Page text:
by Edie Melson @EdieMelson
I read somewhere once that good dialogue is a conversation with the boring parts taken out. I completely agree. Just record and transcribe a normal conversation and you’ll see that it isn’t all that interesting to read without a lot of judicious editing.
But even armed with that knowledge, how do we as writers, determine what’s boring and what’s not? That’s a skill that takes practice.
I believe good dialogue is more like music than anything else. We start with the rules, learning the craft and the technique. But to become masters we must develop an ear, a sense if you will, of what translates well to the page and what does not.
Today I’m addressing how to develop an ear for dialogue. The foundation for that lies in eavesdropping. Although we rarely reproduce something we hear word-for-word. There is a natural cadence to dialogue that comes only by listening. We must learn to edit dialogue down to its essence without loosing that rhythm.
Tools of the Trade
Professional eavesdroppers need tools to be effective. It does us no good to hear a great conversation if we can’t remember it. So I encourage you to always have some way to record those overheard gems. You can, and should, use several things:
- Pen and Paper.
- Digital Recorder.
- Smart Phone Apps (note taking apps, recording apps, even capturing images).
Be sure to take time to practice with these tools. Keep several with you because your circumstances will often dictate the one best suited for the occasion. For example, it’s hard (and potentially deadly) to use paper and pen when you’re driving.
Places to Practice the Craft of Professional Eavesdropping
There are a lot of places to practice the craft of professional eavesdropping. Pretty much any place two people can hold a conversation will do. But my time is limited, so I try to search out the places that have the best conversations when I’m on a dialogue hunt.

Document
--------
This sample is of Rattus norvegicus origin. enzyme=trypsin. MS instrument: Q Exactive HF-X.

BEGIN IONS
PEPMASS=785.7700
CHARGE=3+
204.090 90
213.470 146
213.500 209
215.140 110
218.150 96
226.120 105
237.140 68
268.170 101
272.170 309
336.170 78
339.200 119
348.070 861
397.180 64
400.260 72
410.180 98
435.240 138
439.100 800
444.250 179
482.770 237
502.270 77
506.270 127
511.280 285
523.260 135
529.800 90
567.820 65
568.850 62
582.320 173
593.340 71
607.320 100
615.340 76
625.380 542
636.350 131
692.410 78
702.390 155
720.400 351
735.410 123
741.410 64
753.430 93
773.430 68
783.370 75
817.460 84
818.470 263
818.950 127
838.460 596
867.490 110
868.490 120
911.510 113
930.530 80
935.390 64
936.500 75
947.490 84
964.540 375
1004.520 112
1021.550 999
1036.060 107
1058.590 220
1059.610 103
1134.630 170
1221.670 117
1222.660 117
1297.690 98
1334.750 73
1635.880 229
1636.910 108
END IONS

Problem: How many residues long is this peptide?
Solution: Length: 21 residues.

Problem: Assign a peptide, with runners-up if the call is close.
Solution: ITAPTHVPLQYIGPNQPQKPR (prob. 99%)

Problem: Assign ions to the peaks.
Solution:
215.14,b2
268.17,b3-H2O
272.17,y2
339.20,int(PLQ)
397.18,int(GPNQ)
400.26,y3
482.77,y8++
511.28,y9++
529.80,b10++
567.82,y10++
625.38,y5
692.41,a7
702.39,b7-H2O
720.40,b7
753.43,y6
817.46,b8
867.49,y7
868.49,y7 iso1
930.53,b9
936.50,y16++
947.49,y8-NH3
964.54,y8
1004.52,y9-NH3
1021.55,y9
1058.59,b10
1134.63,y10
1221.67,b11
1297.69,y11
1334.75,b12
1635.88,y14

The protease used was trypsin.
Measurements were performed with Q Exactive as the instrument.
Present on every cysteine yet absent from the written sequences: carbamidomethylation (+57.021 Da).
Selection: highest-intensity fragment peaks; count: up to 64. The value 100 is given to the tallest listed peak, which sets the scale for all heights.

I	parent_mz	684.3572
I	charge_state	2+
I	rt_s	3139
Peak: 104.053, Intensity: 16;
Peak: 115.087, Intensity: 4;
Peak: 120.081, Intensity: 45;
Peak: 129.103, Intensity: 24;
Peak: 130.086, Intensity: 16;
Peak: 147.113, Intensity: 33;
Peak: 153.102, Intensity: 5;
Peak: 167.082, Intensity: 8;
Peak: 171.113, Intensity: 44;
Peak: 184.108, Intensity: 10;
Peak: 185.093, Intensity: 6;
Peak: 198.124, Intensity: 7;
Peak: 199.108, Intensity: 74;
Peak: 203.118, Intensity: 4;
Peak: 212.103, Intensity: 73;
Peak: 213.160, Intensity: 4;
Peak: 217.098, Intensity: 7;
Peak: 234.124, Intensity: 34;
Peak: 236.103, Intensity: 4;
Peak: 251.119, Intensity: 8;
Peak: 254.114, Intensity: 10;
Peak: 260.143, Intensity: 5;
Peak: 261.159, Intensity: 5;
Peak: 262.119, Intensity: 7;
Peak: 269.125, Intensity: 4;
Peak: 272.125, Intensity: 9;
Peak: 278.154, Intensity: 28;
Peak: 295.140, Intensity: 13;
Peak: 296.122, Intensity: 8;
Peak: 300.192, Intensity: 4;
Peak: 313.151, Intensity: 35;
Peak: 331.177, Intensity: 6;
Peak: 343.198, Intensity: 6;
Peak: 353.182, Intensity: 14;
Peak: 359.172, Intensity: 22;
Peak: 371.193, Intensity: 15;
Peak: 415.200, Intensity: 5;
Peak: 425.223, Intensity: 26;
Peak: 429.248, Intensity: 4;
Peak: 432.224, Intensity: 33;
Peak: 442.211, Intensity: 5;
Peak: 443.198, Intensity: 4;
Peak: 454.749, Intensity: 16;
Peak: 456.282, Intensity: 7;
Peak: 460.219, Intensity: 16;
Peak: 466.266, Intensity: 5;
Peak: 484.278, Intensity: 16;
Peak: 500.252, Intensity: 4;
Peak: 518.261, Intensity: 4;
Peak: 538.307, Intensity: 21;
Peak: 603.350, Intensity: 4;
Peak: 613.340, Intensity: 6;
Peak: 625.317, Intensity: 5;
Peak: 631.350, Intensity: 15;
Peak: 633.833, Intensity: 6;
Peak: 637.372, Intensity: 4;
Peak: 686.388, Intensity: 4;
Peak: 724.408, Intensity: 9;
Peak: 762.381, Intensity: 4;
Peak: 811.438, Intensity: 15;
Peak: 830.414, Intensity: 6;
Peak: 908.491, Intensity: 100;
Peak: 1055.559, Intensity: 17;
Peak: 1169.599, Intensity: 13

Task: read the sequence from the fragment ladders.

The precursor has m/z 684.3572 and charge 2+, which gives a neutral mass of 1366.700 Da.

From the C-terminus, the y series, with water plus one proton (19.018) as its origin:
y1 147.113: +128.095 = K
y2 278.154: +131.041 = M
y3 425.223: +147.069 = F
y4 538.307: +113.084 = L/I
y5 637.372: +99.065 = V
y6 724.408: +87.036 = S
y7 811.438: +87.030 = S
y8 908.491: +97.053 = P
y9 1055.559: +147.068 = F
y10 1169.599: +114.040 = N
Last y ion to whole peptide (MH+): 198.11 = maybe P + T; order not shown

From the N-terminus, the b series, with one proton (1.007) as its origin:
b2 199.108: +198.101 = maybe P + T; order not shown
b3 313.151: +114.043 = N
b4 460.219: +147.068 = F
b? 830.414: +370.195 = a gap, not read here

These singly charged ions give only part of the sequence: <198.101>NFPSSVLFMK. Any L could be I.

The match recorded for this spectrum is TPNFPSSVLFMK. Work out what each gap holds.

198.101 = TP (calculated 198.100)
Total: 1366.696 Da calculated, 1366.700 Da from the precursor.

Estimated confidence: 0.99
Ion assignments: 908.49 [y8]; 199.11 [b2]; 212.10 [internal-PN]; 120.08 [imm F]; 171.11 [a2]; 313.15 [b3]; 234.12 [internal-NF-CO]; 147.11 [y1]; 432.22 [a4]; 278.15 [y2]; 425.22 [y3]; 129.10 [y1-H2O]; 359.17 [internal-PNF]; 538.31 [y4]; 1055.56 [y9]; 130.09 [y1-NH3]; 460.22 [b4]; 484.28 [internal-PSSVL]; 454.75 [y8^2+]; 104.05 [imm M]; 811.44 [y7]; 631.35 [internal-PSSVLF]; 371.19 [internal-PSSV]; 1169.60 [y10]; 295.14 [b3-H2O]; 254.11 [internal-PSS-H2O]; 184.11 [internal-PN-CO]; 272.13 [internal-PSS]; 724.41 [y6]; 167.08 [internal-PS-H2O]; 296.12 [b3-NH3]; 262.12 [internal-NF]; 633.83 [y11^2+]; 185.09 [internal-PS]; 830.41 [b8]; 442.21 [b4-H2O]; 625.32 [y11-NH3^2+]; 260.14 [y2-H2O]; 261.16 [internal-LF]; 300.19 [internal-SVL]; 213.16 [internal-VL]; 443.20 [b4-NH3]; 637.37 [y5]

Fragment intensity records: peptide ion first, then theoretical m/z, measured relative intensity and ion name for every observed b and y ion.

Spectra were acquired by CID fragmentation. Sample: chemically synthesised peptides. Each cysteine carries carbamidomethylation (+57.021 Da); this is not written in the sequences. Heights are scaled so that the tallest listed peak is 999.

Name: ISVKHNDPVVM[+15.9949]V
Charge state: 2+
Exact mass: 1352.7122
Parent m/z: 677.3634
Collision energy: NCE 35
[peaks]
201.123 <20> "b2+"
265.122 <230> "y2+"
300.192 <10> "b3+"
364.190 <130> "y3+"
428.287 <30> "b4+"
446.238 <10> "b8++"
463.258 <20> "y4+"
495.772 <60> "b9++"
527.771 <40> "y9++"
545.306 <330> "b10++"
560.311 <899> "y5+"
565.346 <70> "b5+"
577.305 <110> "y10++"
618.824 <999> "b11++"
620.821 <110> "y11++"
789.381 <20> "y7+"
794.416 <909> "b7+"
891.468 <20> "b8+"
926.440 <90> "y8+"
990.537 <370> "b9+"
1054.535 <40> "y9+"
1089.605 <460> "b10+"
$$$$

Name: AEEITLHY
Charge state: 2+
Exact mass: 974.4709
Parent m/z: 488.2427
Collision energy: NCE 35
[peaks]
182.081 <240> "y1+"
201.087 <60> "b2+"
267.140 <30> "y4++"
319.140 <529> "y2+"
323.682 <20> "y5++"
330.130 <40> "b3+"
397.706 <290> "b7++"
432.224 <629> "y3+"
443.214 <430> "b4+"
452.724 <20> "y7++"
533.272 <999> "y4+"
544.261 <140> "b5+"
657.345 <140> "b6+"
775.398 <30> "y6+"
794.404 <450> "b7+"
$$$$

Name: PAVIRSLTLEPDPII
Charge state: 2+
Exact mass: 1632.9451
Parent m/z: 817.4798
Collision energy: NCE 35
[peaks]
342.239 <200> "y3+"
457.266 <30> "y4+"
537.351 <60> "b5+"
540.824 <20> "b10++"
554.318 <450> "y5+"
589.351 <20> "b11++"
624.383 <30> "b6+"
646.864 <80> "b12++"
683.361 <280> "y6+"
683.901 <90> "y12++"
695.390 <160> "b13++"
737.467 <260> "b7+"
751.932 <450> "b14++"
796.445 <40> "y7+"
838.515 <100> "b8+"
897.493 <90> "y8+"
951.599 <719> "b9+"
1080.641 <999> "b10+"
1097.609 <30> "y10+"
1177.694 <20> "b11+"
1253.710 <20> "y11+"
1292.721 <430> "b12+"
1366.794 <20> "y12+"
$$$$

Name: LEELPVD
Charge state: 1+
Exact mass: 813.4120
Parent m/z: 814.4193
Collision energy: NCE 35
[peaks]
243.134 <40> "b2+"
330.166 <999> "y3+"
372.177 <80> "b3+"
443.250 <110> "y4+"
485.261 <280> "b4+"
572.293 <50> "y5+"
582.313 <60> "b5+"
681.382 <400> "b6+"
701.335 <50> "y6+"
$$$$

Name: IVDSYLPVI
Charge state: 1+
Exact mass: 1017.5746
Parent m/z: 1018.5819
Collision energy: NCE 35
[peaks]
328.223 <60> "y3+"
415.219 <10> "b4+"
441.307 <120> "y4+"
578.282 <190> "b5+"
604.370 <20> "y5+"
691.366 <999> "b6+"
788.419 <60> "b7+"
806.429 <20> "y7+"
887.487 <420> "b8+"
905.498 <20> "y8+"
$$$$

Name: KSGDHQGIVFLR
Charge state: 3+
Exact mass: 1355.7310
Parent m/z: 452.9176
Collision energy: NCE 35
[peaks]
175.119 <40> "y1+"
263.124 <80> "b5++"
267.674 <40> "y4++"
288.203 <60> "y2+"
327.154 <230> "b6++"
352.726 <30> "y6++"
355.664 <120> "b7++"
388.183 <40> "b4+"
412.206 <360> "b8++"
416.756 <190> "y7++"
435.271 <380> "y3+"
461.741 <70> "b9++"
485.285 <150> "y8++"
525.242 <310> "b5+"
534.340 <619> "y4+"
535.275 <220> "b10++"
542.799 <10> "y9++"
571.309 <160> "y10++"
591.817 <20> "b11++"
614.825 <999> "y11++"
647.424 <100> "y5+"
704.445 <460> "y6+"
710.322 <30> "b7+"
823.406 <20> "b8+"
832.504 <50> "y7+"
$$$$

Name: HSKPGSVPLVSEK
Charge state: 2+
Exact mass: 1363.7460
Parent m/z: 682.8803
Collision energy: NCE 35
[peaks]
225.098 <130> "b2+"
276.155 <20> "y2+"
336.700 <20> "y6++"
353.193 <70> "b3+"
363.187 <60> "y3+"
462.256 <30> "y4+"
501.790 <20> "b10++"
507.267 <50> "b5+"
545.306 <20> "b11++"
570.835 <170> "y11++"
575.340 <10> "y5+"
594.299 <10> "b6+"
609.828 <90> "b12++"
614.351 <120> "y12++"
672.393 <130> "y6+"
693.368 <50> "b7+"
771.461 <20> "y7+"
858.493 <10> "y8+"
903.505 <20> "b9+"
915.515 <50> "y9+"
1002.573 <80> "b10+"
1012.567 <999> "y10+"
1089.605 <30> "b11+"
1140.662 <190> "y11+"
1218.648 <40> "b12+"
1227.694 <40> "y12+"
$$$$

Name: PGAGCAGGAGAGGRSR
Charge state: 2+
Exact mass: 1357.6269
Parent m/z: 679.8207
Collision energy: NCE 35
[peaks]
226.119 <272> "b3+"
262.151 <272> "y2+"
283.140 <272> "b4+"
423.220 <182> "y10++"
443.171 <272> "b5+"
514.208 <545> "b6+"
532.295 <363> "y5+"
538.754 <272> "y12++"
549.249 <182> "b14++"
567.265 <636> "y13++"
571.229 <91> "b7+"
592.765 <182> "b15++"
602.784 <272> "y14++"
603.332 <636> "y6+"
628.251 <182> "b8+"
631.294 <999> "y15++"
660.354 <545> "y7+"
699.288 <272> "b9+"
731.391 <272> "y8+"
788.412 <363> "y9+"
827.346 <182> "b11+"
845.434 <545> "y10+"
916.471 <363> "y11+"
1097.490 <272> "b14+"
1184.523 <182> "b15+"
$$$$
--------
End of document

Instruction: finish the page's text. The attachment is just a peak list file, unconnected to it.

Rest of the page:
- Coffee shops: people tend to bare their souls to one another over coffee. This makes for a great environment for juicy tidbits.
- Places where preschoolers and parents gather: Are any of you old enough to remember the television show hosted by Art Linkletter, Kids Say the Darndest Things? Whether you do or not, it’s true. And conversations between kids and adults are ripe with quotable bits.
- The radio: I know, I’m really showing my age in this post. But talk radio, or even radio programs with multiple hosts are good.
Things to Listen For
- A colloquialism—that turn of phrase that immediately sets the reader in a specific geographic region or time-frame.
- The differences between men and women—how they talk, that is. Men use different words from women. Words like precious, lovely, and polka dot tend to only be found coming from the mouths of women. There are exceptions, but you get the idea.
- The length of time each person spends talking before the other person interrupts. This is fascinating to me. I had no idea we were such a rude society. We finish each other’s sentences, interject opinions and cut one another off with amazing regularity. And we rarely lecture.
Things to Watch For
Good dialogue isn’t just words in quotation marks. It’s also the descriptive bits that give us context to what is happening. This includes facial expressions, hand movements, body language, etc.
- Listen to the words and watch the faces. “You’re kidding.” Can be expressed with shock, awe, mortification, anger, any number of emotions. Decipher what exactly it is that tells you the emotion of the person delivering the exclamation. Then make a note of it.
- Look at the position of the speakers in relation to each other. Do they lean in? Lean out? Does one of them seem annoyed, how can you tell. These are the small things that make great books.
I could have gone twice as long with this post because I’m fascinated by this subject. But now I’d like to hear from you. Have you eavesdropped on any interesting conversations lately? What insight have you gleaned that you can transfer to your writing?
Don’t forget to join the conversation
Learn to Write Better Dialogue by Brushing up on your eavesdropping skills - via author @EdieMelson (Click to Tweet)